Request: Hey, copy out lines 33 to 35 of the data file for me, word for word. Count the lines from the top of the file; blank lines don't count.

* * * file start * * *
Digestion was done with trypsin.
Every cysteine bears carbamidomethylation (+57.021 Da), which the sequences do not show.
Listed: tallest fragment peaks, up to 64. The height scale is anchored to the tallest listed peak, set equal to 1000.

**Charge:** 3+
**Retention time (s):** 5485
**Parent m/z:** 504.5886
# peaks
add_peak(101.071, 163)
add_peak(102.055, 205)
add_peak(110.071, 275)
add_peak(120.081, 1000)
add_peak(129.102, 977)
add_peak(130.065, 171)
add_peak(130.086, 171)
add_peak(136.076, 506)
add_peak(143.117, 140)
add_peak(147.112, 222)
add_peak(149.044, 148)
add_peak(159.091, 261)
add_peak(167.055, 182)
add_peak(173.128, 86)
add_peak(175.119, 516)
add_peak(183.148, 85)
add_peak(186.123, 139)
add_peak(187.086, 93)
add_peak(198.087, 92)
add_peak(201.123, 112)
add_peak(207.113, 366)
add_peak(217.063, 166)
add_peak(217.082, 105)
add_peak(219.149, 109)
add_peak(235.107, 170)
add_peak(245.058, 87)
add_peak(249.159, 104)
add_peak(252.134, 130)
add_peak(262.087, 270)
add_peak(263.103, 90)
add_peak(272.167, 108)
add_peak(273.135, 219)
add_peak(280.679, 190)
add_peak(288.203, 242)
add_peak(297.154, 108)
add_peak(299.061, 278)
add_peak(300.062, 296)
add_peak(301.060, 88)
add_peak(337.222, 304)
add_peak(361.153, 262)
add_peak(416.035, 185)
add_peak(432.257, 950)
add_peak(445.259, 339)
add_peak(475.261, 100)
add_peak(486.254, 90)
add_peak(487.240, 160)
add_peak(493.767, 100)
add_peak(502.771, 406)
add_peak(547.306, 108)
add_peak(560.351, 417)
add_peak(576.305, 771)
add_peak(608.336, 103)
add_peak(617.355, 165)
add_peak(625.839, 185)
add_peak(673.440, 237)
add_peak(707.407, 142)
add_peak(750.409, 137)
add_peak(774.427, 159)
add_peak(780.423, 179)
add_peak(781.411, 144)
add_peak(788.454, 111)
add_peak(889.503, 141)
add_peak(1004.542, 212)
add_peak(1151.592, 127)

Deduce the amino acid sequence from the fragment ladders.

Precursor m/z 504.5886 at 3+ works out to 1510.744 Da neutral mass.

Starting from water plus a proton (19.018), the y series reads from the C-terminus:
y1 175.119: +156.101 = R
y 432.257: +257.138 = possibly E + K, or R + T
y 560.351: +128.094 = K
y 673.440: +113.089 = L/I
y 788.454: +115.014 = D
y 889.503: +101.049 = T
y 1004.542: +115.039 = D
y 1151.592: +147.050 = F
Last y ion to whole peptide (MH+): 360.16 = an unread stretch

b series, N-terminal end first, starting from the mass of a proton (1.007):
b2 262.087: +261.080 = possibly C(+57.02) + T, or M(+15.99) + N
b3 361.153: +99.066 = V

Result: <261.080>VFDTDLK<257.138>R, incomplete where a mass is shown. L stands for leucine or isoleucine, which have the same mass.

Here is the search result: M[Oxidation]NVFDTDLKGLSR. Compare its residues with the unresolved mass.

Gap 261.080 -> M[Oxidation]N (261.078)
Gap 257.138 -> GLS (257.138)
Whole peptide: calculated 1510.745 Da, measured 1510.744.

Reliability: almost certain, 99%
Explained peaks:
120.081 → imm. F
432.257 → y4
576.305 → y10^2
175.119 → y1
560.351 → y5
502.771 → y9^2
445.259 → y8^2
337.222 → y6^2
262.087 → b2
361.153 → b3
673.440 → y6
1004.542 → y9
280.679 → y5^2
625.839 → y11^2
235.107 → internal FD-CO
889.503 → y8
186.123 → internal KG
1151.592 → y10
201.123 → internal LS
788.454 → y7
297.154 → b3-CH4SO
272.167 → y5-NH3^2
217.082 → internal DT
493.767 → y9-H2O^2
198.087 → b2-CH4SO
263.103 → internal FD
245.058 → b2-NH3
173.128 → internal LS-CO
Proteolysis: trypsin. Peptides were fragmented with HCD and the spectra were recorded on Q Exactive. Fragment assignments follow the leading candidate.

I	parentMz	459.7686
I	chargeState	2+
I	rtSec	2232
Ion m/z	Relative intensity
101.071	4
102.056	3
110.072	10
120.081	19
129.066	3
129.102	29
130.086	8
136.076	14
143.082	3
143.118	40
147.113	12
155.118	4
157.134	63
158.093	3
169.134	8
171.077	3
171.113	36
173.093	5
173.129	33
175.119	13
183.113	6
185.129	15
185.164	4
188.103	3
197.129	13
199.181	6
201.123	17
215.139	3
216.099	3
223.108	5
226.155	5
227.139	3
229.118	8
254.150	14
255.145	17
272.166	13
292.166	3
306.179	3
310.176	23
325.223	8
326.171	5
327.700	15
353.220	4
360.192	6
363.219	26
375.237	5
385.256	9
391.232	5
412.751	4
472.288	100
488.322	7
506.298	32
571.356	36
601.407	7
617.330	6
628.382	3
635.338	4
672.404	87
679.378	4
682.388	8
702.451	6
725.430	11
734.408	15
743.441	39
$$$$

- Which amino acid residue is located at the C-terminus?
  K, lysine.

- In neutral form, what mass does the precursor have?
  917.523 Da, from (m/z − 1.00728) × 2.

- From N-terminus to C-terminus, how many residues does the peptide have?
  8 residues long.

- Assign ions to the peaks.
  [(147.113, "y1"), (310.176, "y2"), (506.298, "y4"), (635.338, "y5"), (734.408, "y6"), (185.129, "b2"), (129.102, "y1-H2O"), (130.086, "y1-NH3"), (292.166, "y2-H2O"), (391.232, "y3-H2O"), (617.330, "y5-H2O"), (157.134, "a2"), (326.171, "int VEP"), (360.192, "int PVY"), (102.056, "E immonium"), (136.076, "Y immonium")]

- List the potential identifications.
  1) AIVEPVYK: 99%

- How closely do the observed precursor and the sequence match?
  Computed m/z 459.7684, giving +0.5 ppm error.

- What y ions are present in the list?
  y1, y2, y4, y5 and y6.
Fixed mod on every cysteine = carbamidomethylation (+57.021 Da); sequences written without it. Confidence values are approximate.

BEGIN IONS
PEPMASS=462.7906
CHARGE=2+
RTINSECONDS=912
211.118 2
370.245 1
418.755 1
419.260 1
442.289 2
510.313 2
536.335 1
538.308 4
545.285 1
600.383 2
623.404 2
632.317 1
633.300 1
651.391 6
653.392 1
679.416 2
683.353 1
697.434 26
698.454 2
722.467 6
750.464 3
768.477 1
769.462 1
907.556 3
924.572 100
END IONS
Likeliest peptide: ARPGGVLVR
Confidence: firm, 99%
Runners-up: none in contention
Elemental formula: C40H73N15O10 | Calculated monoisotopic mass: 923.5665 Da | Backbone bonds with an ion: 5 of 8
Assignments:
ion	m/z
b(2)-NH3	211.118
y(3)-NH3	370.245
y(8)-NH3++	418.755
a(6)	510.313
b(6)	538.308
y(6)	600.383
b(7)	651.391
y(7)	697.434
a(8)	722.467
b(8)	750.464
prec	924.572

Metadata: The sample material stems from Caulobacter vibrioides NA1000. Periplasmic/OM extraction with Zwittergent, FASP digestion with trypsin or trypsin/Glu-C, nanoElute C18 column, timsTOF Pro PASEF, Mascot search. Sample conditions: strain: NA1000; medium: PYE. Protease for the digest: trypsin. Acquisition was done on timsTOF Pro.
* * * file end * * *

add_peak(245.058, 87)
add_peak(249.159, 104)
add_peak(252.134, 130)